3. The war on criminal nations, war of defense, is not different from war on criminal individuals and gangsters. Shall all efforts to suppress crime cease? Would you be a "conscientious objector" to appearing in court as a witness against a man accused of a capital crime? But you may say you would have to appear. Now would you? If so, you could refuse to give any evidence that would hang the criminal. Would you do anything to protect your wife and little children from a beast in human form? You may argue that you would not, but you would.

4. Paul's example weighed much with me. Paul was a Roman citizen; and so far as we can learn, he was the only writer of the New Testament that was a Roman citizen. When the Roman soldiers rescued him from the mob in Jerusalem, did he tell them that he did not want anyone to be hurt on his account? He saved himself from a beating by avowing his Roman citizenship. When he learned that the Jews plotted to kill him, he promptly called on the chief captain for protection. The chief captain sent him to Caesarea with soldiers to protect him. (Acts 21:27-36; 23:12-33.) Here is a case wherein sinners, heathen, did a good deed to a servant of the Lord, in fact, two good deeds--they rescued him from death, and then protected him from death. And Paul had called for that protection. And yet we are told that Paul would not be allowed to protect anyone from violence, not even one of these soldiers. Paul would enjoy the fruits of what others did, but would not be allowed to do a similar good deed. Oh, yes, I know your answer; they are sinners, and it was their duty to do what they did. And that makes a strange situation--sinners may do good deeds that Christians are prohibited from doing! Here is the picture: A Christian is being unmercifully beaten while Paul stands by; the Christian calls on Paul for help. But Paul says, "No, I am a Christian; call on some of these sinners for help." We enjoy the fruits of what sinners do for us, but must have no part in gaining these fruits! It reminds me of a story I heard years ago. A group were going to raid a watermelon patch. When they got to the fence, one said, "You boys go on in and get the watermelons, and bring them out; I will wait here; you see I am a member of the church." I think you see he point.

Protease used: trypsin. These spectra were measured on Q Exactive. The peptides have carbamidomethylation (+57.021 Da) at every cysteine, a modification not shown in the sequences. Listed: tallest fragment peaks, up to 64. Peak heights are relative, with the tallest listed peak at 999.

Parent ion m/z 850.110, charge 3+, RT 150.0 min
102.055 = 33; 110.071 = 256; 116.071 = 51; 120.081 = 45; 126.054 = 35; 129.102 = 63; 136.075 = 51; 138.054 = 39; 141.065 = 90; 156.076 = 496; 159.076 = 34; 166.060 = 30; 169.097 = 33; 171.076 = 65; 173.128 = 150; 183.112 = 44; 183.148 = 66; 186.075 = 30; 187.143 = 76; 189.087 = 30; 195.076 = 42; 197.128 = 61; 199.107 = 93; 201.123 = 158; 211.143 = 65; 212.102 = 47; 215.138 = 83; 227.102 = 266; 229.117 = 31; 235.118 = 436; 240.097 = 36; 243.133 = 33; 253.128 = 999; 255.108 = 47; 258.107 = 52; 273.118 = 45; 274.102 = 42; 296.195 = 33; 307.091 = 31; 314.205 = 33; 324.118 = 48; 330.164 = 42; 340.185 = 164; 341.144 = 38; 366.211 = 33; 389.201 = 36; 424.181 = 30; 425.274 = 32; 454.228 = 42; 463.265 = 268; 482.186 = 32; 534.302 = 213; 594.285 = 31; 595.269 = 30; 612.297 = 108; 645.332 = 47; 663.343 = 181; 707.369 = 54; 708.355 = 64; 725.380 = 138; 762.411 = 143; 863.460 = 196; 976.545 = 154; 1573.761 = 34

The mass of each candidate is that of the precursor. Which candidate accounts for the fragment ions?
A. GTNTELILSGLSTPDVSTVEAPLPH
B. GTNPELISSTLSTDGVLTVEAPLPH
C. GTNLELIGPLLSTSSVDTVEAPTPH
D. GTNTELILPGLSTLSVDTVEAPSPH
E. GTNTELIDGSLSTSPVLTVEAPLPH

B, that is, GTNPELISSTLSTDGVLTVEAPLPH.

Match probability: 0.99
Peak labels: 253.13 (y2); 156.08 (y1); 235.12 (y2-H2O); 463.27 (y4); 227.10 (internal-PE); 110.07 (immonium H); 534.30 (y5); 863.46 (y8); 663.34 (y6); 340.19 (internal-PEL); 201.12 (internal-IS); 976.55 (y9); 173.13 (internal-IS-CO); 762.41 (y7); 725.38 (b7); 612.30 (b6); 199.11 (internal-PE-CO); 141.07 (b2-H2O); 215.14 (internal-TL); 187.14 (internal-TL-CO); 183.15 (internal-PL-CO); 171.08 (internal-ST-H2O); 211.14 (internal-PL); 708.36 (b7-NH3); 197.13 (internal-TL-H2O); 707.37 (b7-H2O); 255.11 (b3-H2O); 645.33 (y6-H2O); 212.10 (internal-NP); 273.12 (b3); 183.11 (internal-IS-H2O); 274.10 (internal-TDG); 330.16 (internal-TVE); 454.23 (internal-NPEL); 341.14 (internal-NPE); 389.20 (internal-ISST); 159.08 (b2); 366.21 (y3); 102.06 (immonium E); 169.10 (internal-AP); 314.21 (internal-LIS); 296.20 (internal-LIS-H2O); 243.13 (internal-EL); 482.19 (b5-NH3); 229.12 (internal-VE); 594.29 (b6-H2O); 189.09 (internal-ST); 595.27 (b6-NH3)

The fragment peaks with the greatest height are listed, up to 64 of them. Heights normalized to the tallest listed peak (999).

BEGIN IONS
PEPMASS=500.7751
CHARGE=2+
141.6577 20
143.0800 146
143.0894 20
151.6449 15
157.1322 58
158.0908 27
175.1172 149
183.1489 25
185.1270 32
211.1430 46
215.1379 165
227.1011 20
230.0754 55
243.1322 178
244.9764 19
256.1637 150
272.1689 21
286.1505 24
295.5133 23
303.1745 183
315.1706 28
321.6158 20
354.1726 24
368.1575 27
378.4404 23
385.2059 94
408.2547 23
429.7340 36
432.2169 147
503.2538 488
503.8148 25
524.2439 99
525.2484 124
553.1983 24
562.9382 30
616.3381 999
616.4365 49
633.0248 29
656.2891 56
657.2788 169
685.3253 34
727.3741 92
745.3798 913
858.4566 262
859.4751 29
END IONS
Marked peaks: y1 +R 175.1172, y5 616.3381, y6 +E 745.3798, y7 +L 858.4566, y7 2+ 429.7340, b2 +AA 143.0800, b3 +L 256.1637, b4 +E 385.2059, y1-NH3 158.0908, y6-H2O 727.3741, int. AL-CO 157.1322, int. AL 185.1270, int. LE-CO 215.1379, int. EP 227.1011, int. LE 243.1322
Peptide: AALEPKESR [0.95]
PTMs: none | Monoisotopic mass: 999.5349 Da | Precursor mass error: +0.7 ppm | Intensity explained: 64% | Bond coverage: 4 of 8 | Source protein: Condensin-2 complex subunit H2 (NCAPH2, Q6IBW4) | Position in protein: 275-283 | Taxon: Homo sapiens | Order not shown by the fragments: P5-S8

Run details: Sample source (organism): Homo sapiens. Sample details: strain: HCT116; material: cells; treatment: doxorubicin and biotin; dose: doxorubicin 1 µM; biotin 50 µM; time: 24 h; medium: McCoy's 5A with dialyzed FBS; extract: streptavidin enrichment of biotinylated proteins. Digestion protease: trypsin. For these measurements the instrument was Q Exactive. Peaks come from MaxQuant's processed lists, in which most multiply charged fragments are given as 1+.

I know that Paul says that we should not return evil for evil, nor avenge ourselves, but to give place to the wrath of God, and that vengeance belongs to God. But that, like the command of the Old Testament, "Thou shalt not kill," is a command against an individual's taking matters in his own hand; Paul goes on to show that God executes wrath on evil doers through the agency of the civil government. And here is one work in which some brethren will not cooperate with God; they will have no fellowship with Him in that sort of thing.

5. And here is another thing that confronted me. I am a citizen of the United States. Can a man afford to be a member of any organization of any sort unless he is willing to perform all the duties that belong to members of that organization?

I would not be radical on the subject; I merely state some problems. But I must not close without this one other note about Paul: When Festus, at the request of the Jews, would send Paul to Jerusalem to be judged there, Paul said, "I am standing before Caesar's judgment-seat, where I ought to be judged: to the Jews have I done no wrong, as thou also very well knowest. If then I am a wrong-doer, and have committed anything worthy of death, I refuse not to die; but if none of these things is true whereof these accuse me, no man can give me up unto them. I appeal unto Caesar." (Acts 25:9-11.) In that appeal Paul invoked all the powers of the Roman government both civil and military. And also in that plea he was resisting the evil designs of the Jews.